Management decisions regarding quality and quantity of nurse staffing have important consequences for hospital budgets. Furthermore, these management decisions must address the nursing care requirements of the particular patients within an organizational unit. In order to determine optimal nurse staffing needs, the extent of nursing workload must first be known. Nursing workload is largely a function of the composite of the patients' individual health status, particularly with respect to functioning status, individual need for nursing care, and severity of symptoms. The International Classification of Functioning, Disability and Health (ICF) and the derived subsets, the so-called ICF Core Sets, are a standardized approach to describe patients' functioning status. The objectives of this study were to (1) examine the association between patients' functioning, as encoded by categories of the Acute ICF Core Sets, and nursing workload in patients in the acute care situation, (2) compare the variance in nursing workload explained by the ICF Core Set categories and with the Barthel Index, and (3) validate the Acute ICF Core Sets by their ability to predict nursing workload.
Methods
Patients' functioning at admission was assessed using the respective Acute ICF Core Set and the Barthel Index, whereas nursing workload data was collected using an established instrument. Associations between dependent and independent variables were modelled using linear regression. Variable selection was carried out using penalized regression.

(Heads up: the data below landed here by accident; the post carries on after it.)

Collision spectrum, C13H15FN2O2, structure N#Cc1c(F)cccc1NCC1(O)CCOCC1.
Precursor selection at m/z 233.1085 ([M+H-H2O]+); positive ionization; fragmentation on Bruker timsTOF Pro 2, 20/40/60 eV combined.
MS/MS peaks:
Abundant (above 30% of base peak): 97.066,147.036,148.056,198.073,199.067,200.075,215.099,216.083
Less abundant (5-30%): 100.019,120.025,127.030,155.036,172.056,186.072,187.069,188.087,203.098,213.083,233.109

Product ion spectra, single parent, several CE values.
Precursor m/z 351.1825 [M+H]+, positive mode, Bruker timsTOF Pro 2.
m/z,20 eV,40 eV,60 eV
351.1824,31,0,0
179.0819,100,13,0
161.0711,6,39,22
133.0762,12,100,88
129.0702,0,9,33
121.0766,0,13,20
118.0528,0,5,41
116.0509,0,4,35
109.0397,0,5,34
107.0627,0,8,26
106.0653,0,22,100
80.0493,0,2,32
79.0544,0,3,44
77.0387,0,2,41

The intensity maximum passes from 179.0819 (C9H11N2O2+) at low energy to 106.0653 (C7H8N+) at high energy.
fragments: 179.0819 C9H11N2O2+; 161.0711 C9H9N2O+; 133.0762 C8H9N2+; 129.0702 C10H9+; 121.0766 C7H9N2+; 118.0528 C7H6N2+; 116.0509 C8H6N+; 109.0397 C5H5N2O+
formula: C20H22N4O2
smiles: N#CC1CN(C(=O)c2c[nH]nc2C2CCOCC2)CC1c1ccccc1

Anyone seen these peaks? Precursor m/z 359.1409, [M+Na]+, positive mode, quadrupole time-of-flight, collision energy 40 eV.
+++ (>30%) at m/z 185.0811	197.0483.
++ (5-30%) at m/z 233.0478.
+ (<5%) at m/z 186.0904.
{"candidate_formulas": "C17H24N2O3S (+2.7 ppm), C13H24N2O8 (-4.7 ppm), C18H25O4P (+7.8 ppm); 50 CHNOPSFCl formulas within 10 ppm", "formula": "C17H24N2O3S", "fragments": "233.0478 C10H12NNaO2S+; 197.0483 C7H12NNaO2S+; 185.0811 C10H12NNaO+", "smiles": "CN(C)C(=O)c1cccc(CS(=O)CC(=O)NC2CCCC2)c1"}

Results
In patients with neurological and cardiopulmonary conditions, selected ICF categories and the Barthel Index Score explained the same variance in nursing workload (44% in neurological conditions, 35% in cardiopulmonary conditions), whereas ICF was slightly superior to Barthel Index Score for musculoskeletal conditions (20% versus 16%).
Conclusions
A substantial fraction of the variance in nursing workload in patients with rehabilitation needs in the acute hospital could be predicted by selected categories of the Acute ICF Core Sets, or by the Barthel Index score. Incorporating ICF Core Set-based data in nursing management decisions, particularly staffing decisions, may be beneficial.
doi:10.1186/1472-6963-10-295
PMCID: PMC2988780  PMID: 21034438
11.  Functioning and health in patients with cancer on home-parenteral nutrition: a qualitative study 
Background
Malnutrition is a common problem in patients with cancer. One possible strategy to prevent malnutrition and further deterioration is to administer home-parenteral nutrition (HPN). While the effect on survival is still not clear, HPN presumably improves functioning and quality of life. Thus, patients' experiences concerning functioning and quality of life need to be considered when deciding on the provision of HPN. Currently used quality of life measures hardly reflect patients' perspectives and experiences. The objective of our study was to investigate the perspectives of patients with cancer on their experience of functioning and health in relation to HPN in order to get an item pool to develop a comprehensive measure to assess the impact of HPN in this population.
Methods
We conducted a series of qualitative semi-structured interviews. The interviews were analysed to identify categories of the International Classification of Functioning, Disability and Health (ICF) addressed by patients' statements. Patients were consecutively included in the study until an additional patient did not yield any new information.
Results